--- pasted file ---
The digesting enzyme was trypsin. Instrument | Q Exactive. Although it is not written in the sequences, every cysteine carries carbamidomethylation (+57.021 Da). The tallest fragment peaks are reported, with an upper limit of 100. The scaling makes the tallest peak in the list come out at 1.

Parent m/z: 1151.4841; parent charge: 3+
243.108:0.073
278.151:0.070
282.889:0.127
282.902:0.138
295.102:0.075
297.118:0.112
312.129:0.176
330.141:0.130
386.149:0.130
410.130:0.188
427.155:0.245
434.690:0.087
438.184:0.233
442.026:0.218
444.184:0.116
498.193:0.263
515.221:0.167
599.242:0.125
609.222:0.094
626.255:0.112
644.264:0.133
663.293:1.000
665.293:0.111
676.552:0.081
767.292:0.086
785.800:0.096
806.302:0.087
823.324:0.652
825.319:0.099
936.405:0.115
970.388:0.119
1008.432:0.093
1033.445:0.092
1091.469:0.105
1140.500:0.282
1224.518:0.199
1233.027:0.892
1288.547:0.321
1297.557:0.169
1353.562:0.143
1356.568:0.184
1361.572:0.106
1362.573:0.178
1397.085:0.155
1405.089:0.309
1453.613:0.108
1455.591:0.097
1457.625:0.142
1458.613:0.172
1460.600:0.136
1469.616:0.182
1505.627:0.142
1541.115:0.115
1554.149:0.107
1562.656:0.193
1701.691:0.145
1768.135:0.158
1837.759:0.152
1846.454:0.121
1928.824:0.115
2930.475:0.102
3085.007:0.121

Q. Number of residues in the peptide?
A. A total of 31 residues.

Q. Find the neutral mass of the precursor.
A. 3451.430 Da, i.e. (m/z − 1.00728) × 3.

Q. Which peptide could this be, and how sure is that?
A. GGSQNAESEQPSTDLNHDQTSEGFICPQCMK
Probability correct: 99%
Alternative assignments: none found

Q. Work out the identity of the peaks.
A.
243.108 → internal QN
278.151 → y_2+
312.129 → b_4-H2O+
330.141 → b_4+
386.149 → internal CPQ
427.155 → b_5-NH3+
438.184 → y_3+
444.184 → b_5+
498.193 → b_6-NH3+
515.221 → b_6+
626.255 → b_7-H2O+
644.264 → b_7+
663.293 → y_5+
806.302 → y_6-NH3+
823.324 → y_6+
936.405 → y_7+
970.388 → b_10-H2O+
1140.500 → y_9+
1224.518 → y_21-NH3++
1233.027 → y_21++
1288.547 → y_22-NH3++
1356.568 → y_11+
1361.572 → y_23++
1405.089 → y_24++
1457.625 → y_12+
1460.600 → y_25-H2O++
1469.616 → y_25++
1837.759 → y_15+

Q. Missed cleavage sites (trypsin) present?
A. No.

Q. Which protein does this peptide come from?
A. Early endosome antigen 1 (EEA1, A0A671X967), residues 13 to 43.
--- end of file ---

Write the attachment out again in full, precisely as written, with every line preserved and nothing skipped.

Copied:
The digesting enzyme was trypsin. Instrument | Q Exactive. Although it is not written in the sequences, every cysteine carries carbamidomethylation (+57.021 Da). The tallest fragment peaks are reported, with an upper limit of 100. The scaling makes the tallest peak in the list come out at 1.

Parent m/z: 1151.4841; parent charge: 3+
243.108:0.073
278.151:0.070
282.889:0.127
282.902:0.138
295.102:0.075
297.118:0.112
312.129:0.176
330.141:0.130
386.149:0.130
410.130:0.188
427.155:0.245
434.690:0.087
438.184:0.233
442.026:0.218
444.184:0.116
498.193:0.263
515.221:0.167
599.242:0.125
609.222:0.094
626.255:0.112
644.264:0.133
663.293:1.000
665.293:0.111
676.552:0.081
767.292:0.086
785.800:0.096
806.302:0.087
823.324:0.652
825.319:0.099
936.405:0.115
970.388:0.119
1008.432:0.093
1033.445:0.092
1091.469:0.105
1140.500:0.282
1224.518:0.199
1233.027:0.892
1288.547:0.321
1297.557:0.169
1353.562:0.143
1356.568:0.184
1361.572:0.106
1362.573:0.178
1397.085:0.155
1405.089:0.309
1453.613:0.108
1455.591:0.097
1457.625:0.142
1458.613:0.172
1460.600:0.136
1469.616:0.182
1505.627:0.142
1541.115:0.115
1554.149:0.107
1562.656:0.193
1701.691:0.145
1768.135:0.158
1837.759:0.152
1846.454:0.121
1928.824:0.115
2930.475:0.102
3085.007:0.121

Q. Number of residues in the peptide?
A. A total of 31 residues.

Q. Find the neutral mass of the precursor.
A. 3451.430 Da, i.e. (m/z − 1.00728) × 3.

Q. Which peptide could this be, and how sure is that?
A. GGSQNAESEQPSTDLNHDQTSEGFICPQCMK
Probability correct: 99%
Alternative assignments: none found

Q. Work out the identity of the peaks.
A.
243.108 → internal QN
278.151 → y_2+
312.129 → b_4-H2O+
330.141 → b_4+
386.149 → internal CPQ
427.155 → b_5-NH3+
438.184 → y_3+
444.184 → b_5+
498.193 → b_6-NH3+
515.221 → b_6+
626.255 → b_7-H2O+
644.264 → b_7+
663.293 → y_5+
806.302 → y_6-NH3+
823.324 → y_6+
936.405 → y_7+
970.388 → b_10-H2O+
1140.500 → y_9+
1224.518 → y_21-NH3++
1233.027 → y_21++
1288.547 → y_22-NH3++
1356.568 → y_11+
1361.572 → y_23++
1405.089 → y_24++
1457.625 → y_12+
1460.600 → y_25-H2O++
1469.616 → y_25++
1837.759 → y_15+

Q. Missed cleavage sites (trypsin) present?
A. No.

Q. Which protein does this peptide come from?
A. Early endosome antigen 1 (EEA1, A0A671X967), residues 13 to 43.